This should cause us to adjust our expectations for what we will see in early voting comparisons between 2012 and 2016. A big performance by Latinos, Democrats or independents, relative to their total 2012 early returns would be totally expected, and not necessarily a sign of a coming tidal wave of total turnout.
The 2016 Early Returns
As of 12 days until the election, more than 2 million voters have cast ballots in California.
But, these returns have varied greatly among groups – none of which is more striking than the age breakdown. More than a third of seniors have returned their ballots, yet less than 10 percent of millennials have done the same.
The raw number of ballots returned for Republicans is almost identical to 2012, simply shifted forward four years. But with Democrats we see significant growth in the raw number of ballots cast.
This raw growth for Democrats is up more than 25% compared with the same time period in 2012. Republican growth in the 5%-to-6% range.
But, as was explained above, this raw growth should have been expected, and it needs to be understood in the context of a PAV portion of the electorate that has seen double-digit growth by Democrats.
To look beyond the overall growth of PAV rates, we can look at the percentage turnout by age, rather than total ballots cast. Instead of a raw count of the ballots that have been turned in, in this graphic we see the number of ballots for Democrats and Republicans, divided by the number of ballots that were mailed to these voters. And in this view, the trends tighten significantly.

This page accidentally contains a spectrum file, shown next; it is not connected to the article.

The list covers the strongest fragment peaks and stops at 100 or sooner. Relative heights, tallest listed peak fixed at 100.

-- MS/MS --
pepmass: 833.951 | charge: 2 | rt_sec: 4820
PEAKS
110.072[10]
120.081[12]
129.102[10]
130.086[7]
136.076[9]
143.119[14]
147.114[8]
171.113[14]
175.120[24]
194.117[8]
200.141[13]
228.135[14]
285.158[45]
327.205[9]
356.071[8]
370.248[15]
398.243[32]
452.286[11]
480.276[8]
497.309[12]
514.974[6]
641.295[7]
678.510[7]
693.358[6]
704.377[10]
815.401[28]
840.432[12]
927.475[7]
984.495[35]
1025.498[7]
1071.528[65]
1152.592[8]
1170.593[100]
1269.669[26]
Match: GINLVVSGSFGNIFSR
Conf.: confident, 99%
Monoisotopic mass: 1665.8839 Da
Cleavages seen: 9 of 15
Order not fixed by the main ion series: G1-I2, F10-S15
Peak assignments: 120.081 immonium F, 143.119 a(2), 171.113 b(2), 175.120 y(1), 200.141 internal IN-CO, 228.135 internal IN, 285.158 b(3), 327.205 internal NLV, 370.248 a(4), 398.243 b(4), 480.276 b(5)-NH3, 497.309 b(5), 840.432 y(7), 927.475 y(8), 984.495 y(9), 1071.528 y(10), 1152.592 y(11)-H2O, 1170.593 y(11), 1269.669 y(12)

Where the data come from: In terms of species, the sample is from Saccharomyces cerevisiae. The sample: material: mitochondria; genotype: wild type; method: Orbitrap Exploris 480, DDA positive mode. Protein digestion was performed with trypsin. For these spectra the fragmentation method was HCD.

Rather than the large double digit differences, we see Democrats exceeding their turnout rates at this point in 2012 by just two-tenths of a percent, and Republicans under-performing by just 1.4%.
Placing these calculations into age groupings, we can see more clearly where partisans and the state’s growing independent voter populations are under or over-performing at 12 days from the election compared to the same time period in 2012.
Having stripped away the impact of the higher total number of absentee ballots sent to Democrats, this is likely a better gauge of where enthusiasm is increasing or reducing turnout. Gone are the double-digit leads. Instead, we see a pattern of turnout that has marginal increases for Democrats and a slightly greater decrease for Republicans.
In the end, what does this data tell us?
Clearly, there are more ballots being returned as we see a shift to mail-in voting for a majority of the state’s voters. This has resulted in raw voter returns that largely reflect the growth and changing demographics of the early voting population.
There is also a slight turnout differential appearing. However, the growth that can be attributed to the mechanics of elections is probably four or five times greater than the enthusiasm impact.
This does not mean that all the gains of early voting are wiped away. Getting votes cast earlier allows campaigns to bank their supporters and reduces the number of targets for Election Day efforts.
And there’s this: Getting votes in when your candidate is doing well — or before the October Surprise attacks — can also have a marginal benefit.
Ed’s Note: Paul Mitchell, a regular contributor to Capitol Weekly, is the founder of the CA120 column and the vice president of Political Data, Inc., which markets campaign information to campaigns in both major parties.